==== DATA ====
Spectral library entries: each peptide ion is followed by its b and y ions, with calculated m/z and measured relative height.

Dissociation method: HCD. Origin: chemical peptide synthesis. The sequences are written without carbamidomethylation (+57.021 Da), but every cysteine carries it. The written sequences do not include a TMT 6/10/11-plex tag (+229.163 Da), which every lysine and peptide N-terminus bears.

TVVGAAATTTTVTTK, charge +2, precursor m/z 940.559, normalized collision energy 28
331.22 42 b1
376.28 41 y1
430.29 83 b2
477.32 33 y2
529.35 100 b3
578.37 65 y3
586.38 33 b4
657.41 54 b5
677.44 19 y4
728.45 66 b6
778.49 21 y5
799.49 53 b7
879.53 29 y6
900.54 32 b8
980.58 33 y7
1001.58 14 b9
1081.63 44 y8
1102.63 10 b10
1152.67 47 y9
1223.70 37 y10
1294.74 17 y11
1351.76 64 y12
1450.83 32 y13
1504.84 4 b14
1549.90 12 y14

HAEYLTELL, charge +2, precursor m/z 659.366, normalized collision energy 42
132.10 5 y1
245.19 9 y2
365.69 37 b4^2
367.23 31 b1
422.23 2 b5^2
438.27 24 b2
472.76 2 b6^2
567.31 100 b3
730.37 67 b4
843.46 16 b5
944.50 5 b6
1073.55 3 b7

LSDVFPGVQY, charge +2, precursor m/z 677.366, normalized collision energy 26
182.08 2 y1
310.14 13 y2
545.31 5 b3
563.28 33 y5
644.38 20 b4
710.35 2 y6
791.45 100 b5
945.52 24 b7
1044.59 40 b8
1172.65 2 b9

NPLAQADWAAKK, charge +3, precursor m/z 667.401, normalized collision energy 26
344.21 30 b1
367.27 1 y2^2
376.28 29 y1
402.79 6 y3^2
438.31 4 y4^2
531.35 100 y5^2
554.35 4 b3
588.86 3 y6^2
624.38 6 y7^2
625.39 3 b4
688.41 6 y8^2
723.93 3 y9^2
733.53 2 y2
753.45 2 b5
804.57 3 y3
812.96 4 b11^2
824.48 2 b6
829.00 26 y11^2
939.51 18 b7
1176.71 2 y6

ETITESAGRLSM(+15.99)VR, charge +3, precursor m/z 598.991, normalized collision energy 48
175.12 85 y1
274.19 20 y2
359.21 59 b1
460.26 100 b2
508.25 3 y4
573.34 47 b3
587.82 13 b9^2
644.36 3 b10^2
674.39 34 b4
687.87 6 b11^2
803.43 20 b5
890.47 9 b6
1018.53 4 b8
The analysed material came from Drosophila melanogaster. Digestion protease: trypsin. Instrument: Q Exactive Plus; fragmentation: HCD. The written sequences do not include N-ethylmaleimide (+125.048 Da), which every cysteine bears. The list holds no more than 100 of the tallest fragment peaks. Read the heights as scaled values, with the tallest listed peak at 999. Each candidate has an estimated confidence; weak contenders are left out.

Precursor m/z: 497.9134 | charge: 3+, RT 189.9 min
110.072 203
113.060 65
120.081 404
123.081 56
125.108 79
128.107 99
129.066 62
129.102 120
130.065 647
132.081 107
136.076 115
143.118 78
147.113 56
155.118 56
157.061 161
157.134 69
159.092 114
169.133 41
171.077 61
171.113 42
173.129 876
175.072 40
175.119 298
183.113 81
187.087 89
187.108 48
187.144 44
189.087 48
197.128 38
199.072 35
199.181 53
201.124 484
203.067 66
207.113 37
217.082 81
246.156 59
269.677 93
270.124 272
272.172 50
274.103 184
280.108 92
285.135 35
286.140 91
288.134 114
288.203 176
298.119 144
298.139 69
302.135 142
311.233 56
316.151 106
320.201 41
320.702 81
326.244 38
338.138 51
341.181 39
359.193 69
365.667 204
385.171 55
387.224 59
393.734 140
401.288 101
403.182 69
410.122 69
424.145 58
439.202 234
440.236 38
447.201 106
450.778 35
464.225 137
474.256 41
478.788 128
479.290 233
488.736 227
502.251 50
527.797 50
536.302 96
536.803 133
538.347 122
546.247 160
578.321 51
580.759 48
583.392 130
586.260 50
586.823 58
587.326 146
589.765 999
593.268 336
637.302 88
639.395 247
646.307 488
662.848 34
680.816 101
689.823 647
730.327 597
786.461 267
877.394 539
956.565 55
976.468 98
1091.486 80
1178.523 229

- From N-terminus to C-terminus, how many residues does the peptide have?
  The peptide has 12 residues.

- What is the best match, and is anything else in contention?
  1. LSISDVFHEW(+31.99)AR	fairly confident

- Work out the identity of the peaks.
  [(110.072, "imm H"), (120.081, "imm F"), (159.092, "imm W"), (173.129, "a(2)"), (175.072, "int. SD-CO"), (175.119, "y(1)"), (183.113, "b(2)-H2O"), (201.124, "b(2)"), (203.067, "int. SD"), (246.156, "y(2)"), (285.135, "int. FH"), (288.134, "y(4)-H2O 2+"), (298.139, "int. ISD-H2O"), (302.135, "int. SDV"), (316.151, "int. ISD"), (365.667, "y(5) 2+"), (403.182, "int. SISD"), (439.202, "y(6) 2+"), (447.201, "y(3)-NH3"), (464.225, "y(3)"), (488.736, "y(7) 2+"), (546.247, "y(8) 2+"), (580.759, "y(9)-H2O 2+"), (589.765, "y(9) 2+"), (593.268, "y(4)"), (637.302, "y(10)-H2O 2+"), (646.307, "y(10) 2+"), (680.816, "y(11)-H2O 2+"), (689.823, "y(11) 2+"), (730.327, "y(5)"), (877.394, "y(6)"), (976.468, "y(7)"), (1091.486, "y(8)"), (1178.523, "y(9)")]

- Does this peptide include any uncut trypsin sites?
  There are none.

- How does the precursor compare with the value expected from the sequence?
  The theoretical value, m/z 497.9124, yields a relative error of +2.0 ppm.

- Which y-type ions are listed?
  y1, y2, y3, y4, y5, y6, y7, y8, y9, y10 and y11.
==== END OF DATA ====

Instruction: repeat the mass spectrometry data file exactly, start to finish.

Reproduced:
Spectral library entries: each peptide ion is followed by its b and y ions, with calculated m/z and measured relative height.

Dissociation method: HCD. Origin: chemical peptide synthesis. The sequences are written without carbamidomethylation (+57.021 Da), but every cysteine carries it. The written sequences do not include a TMT 6/10/11-plex tag (+229.163 Da), which every lysine and peptide N-terminus bears.

TVVGAAATTTTVTTK, charge +2, precursor m/z 940.559, normalized collision energy 28
331.22 42 b1
376.28 41 y1
430.29 83 b2
477.32 33 y2
529.35 100 b3
578.37 65 y3
586.38 33 b4
657.41 54 b5
677.44 19 y4
728.45 66 b6
778.49 21 y5
799.49 53 b7
879.53 29 y6
900.54 32 b8
980.58 33 y7
1001.58 14 b9
1081.63 44 y8
1102.63 10 b10
1152.67 47 y9
1223.70 37 y10
1294.74 17 y11
1351.76 64 y12
1450.83 32 y13
1504.84 4 b14
1549.90 12 y14

HAEYLTELL, charge +2, precursor m/z 659.366, normalized collision energy 42
132.10 5 y1
245.19 9 y2
365.69 37 b4^2
367.23 31 b1
422.23 2 b5^2
438.27 24 b2
472.76 2 b6^2
567.31 100 b3
730.37 67 b4
843.46 16 b5
944.50 5 b6
1073.55 3 b7

LSDVFPGVQY, charge +2, precursor m/z 677.366, normalized collision energy 26
182.08 2 y1
310.14 13 y2
545.31 5 b3
563.28 33 y5
644.38 20 b4
710.35 2 y6
791.45 100 b5
945.52 24 b7
1044.59 40 b8
1172.65 2 b9

NPLAQADWAAKK, charge +3, precursor m/z 667.401, normalized collision energy 26
344.21 30 b1
367.27 1 y2^2
376.28 29 y1
402.79 6 y3^2
438.31 4 y4^2
531.35 100 y5^2
554.35 4 b3
588.86 3 y6^2
624.38 6 y7^2
625.39 3 b4
688.41 6 y8^2
723.93 3 y9^2
733.53 2 y2
753.45 2 b5
804.57 3 y3
812.96 4 b11^2
824.48 2 b6
829.00 26 y11^2
939.51 18 b7
1176.71 2 y6

ETITESAGRLSM(+15.99)VR, charge +3, precursor m/z 598.991, normalized collision energy 48
175.12 85 y1
274.19 20 y2
359.21 59 b1
460.26 100 b2
508.25 3 y4
573.34 47 b3
587.82 13 b9^2
644.36 3 b10^2
674.39 34 b4
687.87 6 b11^2
803.43 20 b5
890.47 9 b6
1018.53 4 b8
The analysed material came from Drosophila melanogaster. Digestion protease: trypsin. Instrument: Q Exactive Plus; fragmentation: HCD. The written sequences do not include N-ethylmaleimide (+125.048 Da), which every cysteine bears. The list holds no more than 100 of the tallest fragment peaks. Read the heights as scaled values, with the tallest listed peak at 999. Each candidate has an estimated confidence; weak contenders are left out.

Precursor m/z: 497.9134 | charge: 3+, RT 189.9 min
110.072 203
113.060 65
120.081 404
123.081 56
125.108 79
128.107 99
129.066 62
129.102 120
130.065 647
132.081 107
136.076 115
143.118 78
147.113 56
155.118 56
157.061 161
157.134 69
159.092 114
169.133 41
171.077 61
171.113 42
173.129 876
175.072 40
175.119 298
183.113 81
187.087 89
187.108 48
187.144 44
189.087 48
197.128 38
199.072 35
199.181 53
201.124 484
203.067 66
207.113 37
217.082 81
246.156 59
269.677 93
270.124 272
272.172 50
274.103 184
280.108 92
285.135 35
286.140 91
288.134 114
288.203 176
298.119 144
298.139 69
302.135 142
311.233 56
316.151 106
320.201 41
320.702 81
326.244 38
338.138 51
341.181 39
359.193 69
365.667 204
385.171 55
387.224 59
393.734 140
401.288 101
403.182 69
410.122 69
424.145 58
439.202 234
440.236 38
447.201 106
450.778 35
464.225 137
474.256 41
478.788 128
479.290 233
488.736 227
502.251 50
527.797 50
536.302 96
536.803 133
538.347 122
546.247 160
578.321 51
580.759 48
583.392 130
586.260 50
586.823 58
587.326 146
589.765 999
593.268 336
637.302 88
639.395 247
646.307 488
662.848 34
680.816 101
689.823 647
730.327 597
786.461 267
877.394 539
956.565 55
976.468 98
1091.486 80
1178.523 229

- From N-terminus to C-terminus, how many residues does the peptide have?
  The peptide has 12 residues.

- What is the best match, and is anything else in contention?
  1. LSISDVFHEW(+31.99)AR	fairly confident

- Work out the identity of the peaks.
  [(110.072, "imm H"), (120.081, "imm F"), (159.092, "imm W"), (173.129, "a(2)"), (175.072, "int. SD-CO"), (175.119, "y(1)"), (183.113, "b(2)-H2O"), (201.124, "b(2)"), (203.067, "int. SD"), (246.156, "y(2)"), (285.135, "int. FH"), (288.134, "y(4)-H2O 2+"), (298.139, "int. ISD-H2O"), (302.135, "int. SDV"), (316.151, "int. ISD"), (365.667, "y(5) 2+"), (403.182, "int. SISD"), (439.202, "y(6) 2+"), (447.201, "y(3)-NH3"), (464.225, "y(3)"), (488.736, "y(7) 2+"), (546.247, "y(8) 2+"), (580.759, "y(9)-H2O 2+"), (589.765, "y(9) 2+"), (593.268, "y(4)"), (637.302, "y(10)-H2O 2+"), (646.307, "y(10) 2+"), (680.816, "y(11)-H2O 2+"), (689.823, "y(11) 2+"), (730.327, "y(5)"), (877.394, "y(6)"), (976.468, "y(7)"), (1091.486, "y(8)"), (1178.523, "y(9)")]

- Does this peptide include any uncut trypsin sites?
  There are none.

- How does the precursor compare with the value expected from the sequence?
  The theoretical value, m/z 497.9124, yields a relative error of +2.0 ppm.

- Which y-type ions are listed?
  y1, y2, y3, y4, y5, y6, y7, y8, y9, y10 and y11.